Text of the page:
And for me, part of living in anticipation of that is to not continue bringing death to God's 'very good' creation. In other words . . .

I have decided to become a vegetarian.

Comments

Pinball said…
Aren't you bringing death to God's 'very good' creation by eating vegetables? Weren't they once alive?

Or do you simply mean sentient life?

Niggling questions aside, I like your argument. I've heard many Biblical rationales for vegetarianism, but this one has shades I've never heard before. The eschatological application doesn't surprise me, coming from you! It's a very poetic argument.

I tried being a vegetarian once and God made it clear to me that lifestyle wasn't for me. What I gained from the yearlong experience/experiment was an appreciation for those who choose that lifestyle, and even more of an appreciation for those who are so clearly motivated to it by the Spirit.

I'd encourage you to do research on this topic. There are some connections between that lifestyle and some of the other issues you hold dear. Namely, environmentalism, hunger and poverty.

For example, cows in America consume more grain than most people in third world countries, and they are the primary source of methane gas released into the atmosphere. (I've read these somewhere. Your research might turn up some corroborative facts.) So if we start eating fewer cows, we can slow the population of cows on the earth. That reduces methane gas and frees up grain for human consumption.

That's just a hypothesis at this point, but I'd encourage you to explore it. I'd love to see the long term economic implications as well. If the world were suddenly full of vegetarians, the economic shock to meat producers all along the chain is an obvious repercussion. But once that dust settled, what would the world economy look like? Would it be better or worse.

I also wonder what steps could be taken along the way. If you look at oil companies and auto manufacturers, for example, they are already laying the groundwork for oil- and gas-free vehicles. Hybrids are a step in the right direction. The long term goal is alternative fuels. Well, oil companies have been investing heavily in copper (the core material in electric cells), corn, sawgrass, and other alternative fuel sources for over a decade. (Again, I've only heard this anecdotally, but my purpose here is to give you some leads for your own research.) So they are already positioning themselves to succeed economically in a world that doesn't use oil. How can meat producers do the same thing?

It's a question that Marty and I have raised in the context of organic food vs. chemically and hormonally enhanced or genetically altered food. How can the big agribusiness companies respond to the rising demand for organic foods? At least three ways: 1) Fight it, 2) Co-opt it (through watering down the definition of organic) or 3) Join it. There are companies doing all three. I'd wager that those doing #3 will be the most successful.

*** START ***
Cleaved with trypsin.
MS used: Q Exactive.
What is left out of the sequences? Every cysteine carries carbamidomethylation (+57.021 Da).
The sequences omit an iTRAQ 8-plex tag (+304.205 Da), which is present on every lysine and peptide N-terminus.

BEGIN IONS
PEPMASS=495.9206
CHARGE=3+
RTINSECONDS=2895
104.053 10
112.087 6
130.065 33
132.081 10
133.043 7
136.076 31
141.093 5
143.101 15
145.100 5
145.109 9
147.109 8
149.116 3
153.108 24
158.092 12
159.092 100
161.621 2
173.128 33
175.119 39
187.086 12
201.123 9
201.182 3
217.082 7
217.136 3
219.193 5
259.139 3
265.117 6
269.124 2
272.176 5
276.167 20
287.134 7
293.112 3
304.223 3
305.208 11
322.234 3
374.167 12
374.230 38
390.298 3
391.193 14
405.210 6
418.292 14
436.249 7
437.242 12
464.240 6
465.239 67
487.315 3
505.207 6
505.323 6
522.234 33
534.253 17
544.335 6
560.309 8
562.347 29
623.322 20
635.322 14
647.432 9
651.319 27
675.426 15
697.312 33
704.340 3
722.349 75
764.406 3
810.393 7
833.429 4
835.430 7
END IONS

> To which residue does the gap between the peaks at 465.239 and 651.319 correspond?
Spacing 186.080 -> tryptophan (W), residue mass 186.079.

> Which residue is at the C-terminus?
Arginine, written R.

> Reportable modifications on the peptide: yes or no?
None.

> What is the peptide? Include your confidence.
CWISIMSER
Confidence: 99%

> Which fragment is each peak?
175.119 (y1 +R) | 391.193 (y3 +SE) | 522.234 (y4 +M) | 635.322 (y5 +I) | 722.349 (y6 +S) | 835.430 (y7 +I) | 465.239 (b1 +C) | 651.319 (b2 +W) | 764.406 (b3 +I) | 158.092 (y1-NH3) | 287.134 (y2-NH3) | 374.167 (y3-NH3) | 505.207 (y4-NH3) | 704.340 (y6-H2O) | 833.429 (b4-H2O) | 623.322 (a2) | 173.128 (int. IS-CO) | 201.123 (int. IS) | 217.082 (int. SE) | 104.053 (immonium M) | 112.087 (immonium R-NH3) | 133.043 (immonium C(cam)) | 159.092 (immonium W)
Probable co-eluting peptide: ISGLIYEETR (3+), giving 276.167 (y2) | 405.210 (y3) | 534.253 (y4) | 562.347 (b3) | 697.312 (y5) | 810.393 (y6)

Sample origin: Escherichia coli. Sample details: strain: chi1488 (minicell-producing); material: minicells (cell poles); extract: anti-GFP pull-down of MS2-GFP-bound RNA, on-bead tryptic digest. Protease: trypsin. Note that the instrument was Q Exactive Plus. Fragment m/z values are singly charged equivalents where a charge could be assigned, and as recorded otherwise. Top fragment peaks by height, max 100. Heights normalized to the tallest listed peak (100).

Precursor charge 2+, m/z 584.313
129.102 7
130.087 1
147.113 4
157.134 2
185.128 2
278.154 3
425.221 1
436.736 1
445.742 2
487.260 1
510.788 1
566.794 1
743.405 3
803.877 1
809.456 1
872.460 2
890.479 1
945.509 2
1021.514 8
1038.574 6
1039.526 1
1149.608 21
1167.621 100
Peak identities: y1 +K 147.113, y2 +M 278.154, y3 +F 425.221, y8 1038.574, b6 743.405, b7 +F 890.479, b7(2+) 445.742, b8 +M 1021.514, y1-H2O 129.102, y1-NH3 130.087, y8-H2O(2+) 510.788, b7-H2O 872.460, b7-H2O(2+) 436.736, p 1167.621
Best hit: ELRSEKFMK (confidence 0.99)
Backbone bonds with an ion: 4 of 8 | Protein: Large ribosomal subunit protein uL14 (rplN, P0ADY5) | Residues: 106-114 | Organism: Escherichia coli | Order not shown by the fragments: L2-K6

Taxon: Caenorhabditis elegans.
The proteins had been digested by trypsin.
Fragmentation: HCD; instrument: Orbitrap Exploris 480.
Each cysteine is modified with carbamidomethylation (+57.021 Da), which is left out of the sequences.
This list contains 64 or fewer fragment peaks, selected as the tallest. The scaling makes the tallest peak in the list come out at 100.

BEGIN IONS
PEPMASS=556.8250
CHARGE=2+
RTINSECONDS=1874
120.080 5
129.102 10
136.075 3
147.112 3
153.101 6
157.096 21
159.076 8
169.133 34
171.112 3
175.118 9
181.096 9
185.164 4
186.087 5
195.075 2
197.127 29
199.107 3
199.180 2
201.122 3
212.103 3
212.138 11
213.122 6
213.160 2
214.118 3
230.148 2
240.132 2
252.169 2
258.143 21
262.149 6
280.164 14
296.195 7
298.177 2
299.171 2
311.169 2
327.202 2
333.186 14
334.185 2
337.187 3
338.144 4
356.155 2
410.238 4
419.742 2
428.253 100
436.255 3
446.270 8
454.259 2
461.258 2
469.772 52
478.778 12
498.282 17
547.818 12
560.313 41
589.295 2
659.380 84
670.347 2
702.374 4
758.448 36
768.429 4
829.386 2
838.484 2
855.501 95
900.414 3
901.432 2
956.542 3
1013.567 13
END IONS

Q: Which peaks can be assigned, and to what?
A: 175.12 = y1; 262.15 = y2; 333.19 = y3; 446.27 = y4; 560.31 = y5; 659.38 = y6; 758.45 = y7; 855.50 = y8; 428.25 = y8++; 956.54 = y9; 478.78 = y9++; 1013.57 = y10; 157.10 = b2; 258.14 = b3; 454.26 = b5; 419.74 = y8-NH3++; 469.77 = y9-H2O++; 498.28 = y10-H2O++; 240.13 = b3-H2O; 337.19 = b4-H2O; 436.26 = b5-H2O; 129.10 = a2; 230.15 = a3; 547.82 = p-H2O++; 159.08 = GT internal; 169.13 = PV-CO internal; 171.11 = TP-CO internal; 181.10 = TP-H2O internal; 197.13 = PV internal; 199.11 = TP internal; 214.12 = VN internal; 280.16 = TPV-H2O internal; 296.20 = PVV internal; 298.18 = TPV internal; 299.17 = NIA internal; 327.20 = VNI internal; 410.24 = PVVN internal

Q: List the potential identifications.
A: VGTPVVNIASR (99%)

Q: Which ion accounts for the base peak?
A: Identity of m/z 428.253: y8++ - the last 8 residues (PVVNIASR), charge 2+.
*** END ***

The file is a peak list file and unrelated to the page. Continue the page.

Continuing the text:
It's all about stewardship and sustainability, if you ask me.

Love,
Pinball
odysseus said…
I think 'death' has to do with things with the 'breath of God' within them. This would not be plant life. So, yes, 'death' only pertains to sentinent life.

Regarding the other comments: Just this afternoon, I read an article that sited a 400-page report by the Food and Agricultural Organisation that showed that 'livestock are responsible for 18 per cent of the greenhouse gases that cause global warming -- more than cars, planes and all other forms of transport put together.'

The report also shows how methane (a livestock 'emission') 'warms the world 20 times faster than carbon dioxide'. And that 'livestock also produces more than 100 other polluting gases, including more than two-thirds of the world's emissions of ammonia, one of the main causes of acid rain.'

The report talks about the deforestation brought about by grazing cattle, 'dead-zones' in the seas (because the waste from the cattle is dumped there), the depletion of water ('it takes a staggering 990 litres of water to produce one litre of milk'), etc. You can find the article here: http://news.independent.co.uk/environment/article2062484.ece

While agree that it's about stewardship and sustainability, I don't think it's 'all' about that. Yes, those issues are important. But I also think, as you have already stated, we have to look forward. We have to be creative and find ways of progessing that does not leave God's good creation worse off than we found it.
Pinball said…
My bad. I used a word with a jargon meaning without explaining myself!

My sister-in-law is an Interior Design professor in Seattle. She's probably going to be doing her doctoral work on the subject of Sustainability. You may have heard it used as "sustainable growth" or "sustainable development". The concept is NOT to return civilization to the Stone Age, but to find ways to build, grow and transport ourselves and other things WITHOUT damaging the earth in the process. It is a VERY forward-looking field, and although many (most?) of the Sustainability philosophizers aren't known to be followers of Christ, the ideas they have are QUITE compatible with the charges of Christ to his followers. In fact, I see things like this as answers to my continual prayer that God would save everyone on the planet.
Jackie said…
What a wonderful commitment to a violent free life. Some people think I am not a "good" vegetarian because I do not often try to impose my vegetarian beliefs on to others; sometimes think I need to become more of an activist in this arena. I follow the thread of your argument (not bad for an athiest...right) and you make it eloquently. My argument is simple, vegetarianism is moral and perhaps the first step towards peaceful co-existence with all living beings. Not an easy path but it is an enlightened path. Good luck.
Liew said…
I think vegetarians are sometimes passive-aggressive.